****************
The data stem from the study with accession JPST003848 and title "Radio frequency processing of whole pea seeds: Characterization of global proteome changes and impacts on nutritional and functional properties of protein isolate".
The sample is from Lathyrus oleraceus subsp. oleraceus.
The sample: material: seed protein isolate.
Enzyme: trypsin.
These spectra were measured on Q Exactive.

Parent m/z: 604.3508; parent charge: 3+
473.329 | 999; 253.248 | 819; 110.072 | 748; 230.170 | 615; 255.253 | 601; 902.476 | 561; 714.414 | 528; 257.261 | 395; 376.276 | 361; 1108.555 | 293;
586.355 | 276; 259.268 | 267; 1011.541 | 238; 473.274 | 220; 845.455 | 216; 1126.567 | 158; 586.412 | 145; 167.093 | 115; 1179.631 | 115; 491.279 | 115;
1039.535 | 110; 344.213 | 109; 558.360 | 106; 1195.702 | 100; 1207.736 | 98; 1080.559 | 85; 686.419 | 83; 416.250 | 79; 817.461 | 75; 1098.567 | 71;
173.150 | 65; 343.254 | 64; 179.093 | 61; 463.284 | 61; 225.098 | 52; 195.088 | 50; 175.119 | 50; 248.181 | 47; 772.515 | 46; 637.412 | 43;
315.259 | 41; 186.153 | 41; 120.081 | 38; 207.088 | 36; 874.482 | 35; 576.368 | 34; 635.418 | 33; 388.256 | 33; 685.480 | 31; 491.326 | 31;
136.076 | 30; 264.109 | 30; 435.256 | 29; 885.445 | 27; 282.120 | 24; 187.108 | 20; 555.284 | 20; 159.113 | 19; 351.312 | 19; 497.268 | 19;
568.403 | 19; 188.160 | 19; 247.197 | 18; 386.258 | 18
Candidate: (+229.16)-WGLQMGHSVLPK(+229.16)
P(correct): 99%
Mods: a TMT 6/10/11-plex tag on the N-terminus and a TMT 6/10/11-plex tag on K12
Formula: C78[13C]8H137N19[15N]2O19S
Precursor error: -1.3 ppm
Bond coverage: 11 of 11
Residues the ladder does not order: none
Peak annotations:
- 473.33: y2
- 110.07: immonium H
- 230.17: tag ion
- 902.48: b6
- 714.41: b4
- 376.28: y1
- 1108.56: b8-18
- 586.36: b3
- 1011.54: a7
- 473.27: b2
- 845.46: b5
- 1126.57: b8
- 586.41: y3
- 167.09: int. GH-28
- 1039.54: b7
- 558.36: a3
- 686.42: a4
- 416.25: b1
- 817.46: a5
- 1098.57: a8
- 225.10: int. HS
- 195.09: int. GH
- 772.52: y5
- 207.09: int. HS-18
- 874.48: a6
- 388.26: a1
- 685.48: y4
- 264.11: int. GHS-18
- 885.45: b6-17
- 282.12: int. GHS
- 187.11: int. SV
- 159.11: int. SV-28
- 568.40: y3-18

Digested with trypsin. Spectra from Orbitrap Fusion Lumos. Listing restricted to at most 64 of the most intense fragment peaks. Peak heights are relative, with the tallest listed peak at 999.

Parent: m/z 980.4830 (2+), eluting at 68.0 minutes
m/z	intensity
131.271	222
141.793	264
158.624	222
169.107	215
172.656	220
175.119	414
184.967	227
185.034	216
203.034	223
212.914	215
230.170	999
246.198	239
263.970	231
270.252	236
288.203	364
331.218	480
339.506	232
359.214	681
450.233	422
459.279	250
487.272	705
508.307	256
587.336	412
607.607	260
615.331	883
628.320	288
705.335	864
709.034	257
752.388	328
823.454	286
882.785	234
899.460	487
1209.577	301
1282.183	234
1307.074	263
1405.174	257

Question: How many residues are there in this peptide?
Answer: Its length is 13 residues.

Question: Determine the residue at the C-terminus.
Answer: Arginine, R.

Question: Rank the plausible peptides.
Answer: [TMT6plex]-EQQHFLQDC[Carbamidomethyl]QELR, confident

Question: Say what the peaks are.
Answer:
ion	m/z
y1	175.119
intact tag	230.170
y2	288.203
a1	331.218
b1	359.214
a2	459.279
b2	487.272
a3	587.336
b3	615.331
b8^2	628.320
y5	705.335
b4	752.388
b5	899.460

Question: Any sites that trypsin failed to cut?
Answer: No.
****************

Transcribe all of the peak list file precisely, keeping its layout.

The data stem from the study with accession JPST003848 and title "Radio frequency processing of whole pea seeds: Characterization of global proteome changes and impacts on nutritional and functional properties of protein isolate".
The sample is from Lathyrus oleraceus subsp. oleraceus.
The sample: material: seed protein isolate.
Enzyme: trypsin.
These spectra were measured on Q Exactive.

Parent m/z: 604.3508; parent charge: 3+
473.329 | 999; 253.248 | 819; 110.072 | 748; 230.170 | 615; 255.253 | 601; 902.476 | 561; 714.414 | 528; 257.261 | 395; 376.276 | 361; 1108.555 | 293;
586.355 | 276; 259.268 | 267; 1011.541 | 238; 473.274 | 220; 845.455 | 216; 1126.567 | 158; 586.412 | 145; 167.093 | 115; 1179.631 | 115; 491.279 | 115;
1039.535 | 110; 344.213 | 109; 558.360 | 106; 1195.702 | 100; 1207.736 | 98; 1080.559 | 85; 686.419 | 83; 416.250 | 79; 817.461 | 75; 1098.567 | 71;
173.150 | 65; 343.254 | 64; 179.093 | 61; 463.284 | 61; 225.098 | 52; 195.088 | 50; 175.119 | 50; 248.181 | 47; 772.515 | 46; 637.412 | 43;
315.259 | 41; 186.153 | 41; 120.081 | 38; 207.088 | 36; 874.482 | 35; 576.368 | 34; 635.418 | 33; 388.256 | 33; 685.480 | 31; 491.326 | 31;
136.076 | 30; 264.109 | 30; 435.256 | 29; 885.445 | 27; 282.120 | 24; 187.108 | 20; 555.284 | 20; 159.113 | 19; 351.312 | 19; 497.268 | 19;
568.403 | 19; 188.160 | 19; 247.197 | 18; 386.258 | 18
Candidate: (+229.16)-WGLQMGHSVLPK(+229.16)
P(correct): 99%
Mods: a TMT 6/10/11-plex tag on the N-terminus and a TMT 6/10/11-plex tag on K12
Formula: C78[13C]8H137N19[15N]2O19S
Precursor error: -1.3 ppm
Bond coverage: 11 of 11
Residues the ladder does not order: none
Peak annotations:
- 473.33: y2
- 110.07: immonium H
- 230.17: tag ion
- 902.48: b6
- 714.41: b4
- 376.28: y1
- 1108.56: b8-18
- 586.36: b3
- 1011.54: a7
- 473.27: b2
- 845.46: b5
- 1126.57: b8
- 586.41: y3
- 167.09: int. GH-28
- 1039.54: b7
- 558.36: a3
- 686.42: a4
- 416.25: b1
- 817.46: a5
- 1098.57: a8
- 225.10: int. HS
- 195.09: int. GH
- 772.52: y5
- 207.09: int. HS-18
- 874.48: a6
- 388.26: a1
- 685.48: y4
- 264.11: int. GHS-18
- 885.45: b6-17
- 282.12: int. GHS
- 187.11: int. SV
- 159.11: int. SV-28
- 568.40: y3-18

Digested with trypsin. Spectra from Orbitrap Fusion Lumos. Listing restricted to at most 64 of the most intense fragment peaks. Peak heights are relative, with the tallest listed peak at 999.

Parent: m/z 980.4830 (2+), eluting at 68.0 minutes
m/z	intensity
131.271	222
141.793	264
158.624	222
169.107	215
172.656	220
175.119	414
184.967	227
185.034	216
203.034	223
212.914	215
230.170	999
246.198	239
263.970	231
270.252	236
288.203	364
331.218	480
339.506	232
359.214	681
450.233	422
459.279	250
487.272	705
508.307	256
587.336	412
607.607	260
615.331	883
628.320	288
705.335	864
709.034	257
752.388	328
823.454	286
882.785	234
899.460	487
1209.577	301
1282.183	234
1307.074	263
1405.174	257

Question: How many residues are there in this peptide?
Answer: Its length is 13 residues.

Question: Determine the residue at the C-terminus.
Answer: Arginine, R.

Question: Rank the plausible peptides.
Answer: [TMT6plex]-EQQHFLQDC[Carbamidomethyl]QELR, confident

Question: Say what the peaks are.
Answer:
ion	m/z
y1	175.119
intact tag	230.170
y2	288.203
a1	331.218
b1	359.214
a2	459.279
b2	487.272
a3	587.336
b3	615.331
b8^2	628.320
y5	705.335
b4	752.388
b5	899.460

Question: Any sites that trypsin failed to cut?
Answer: No.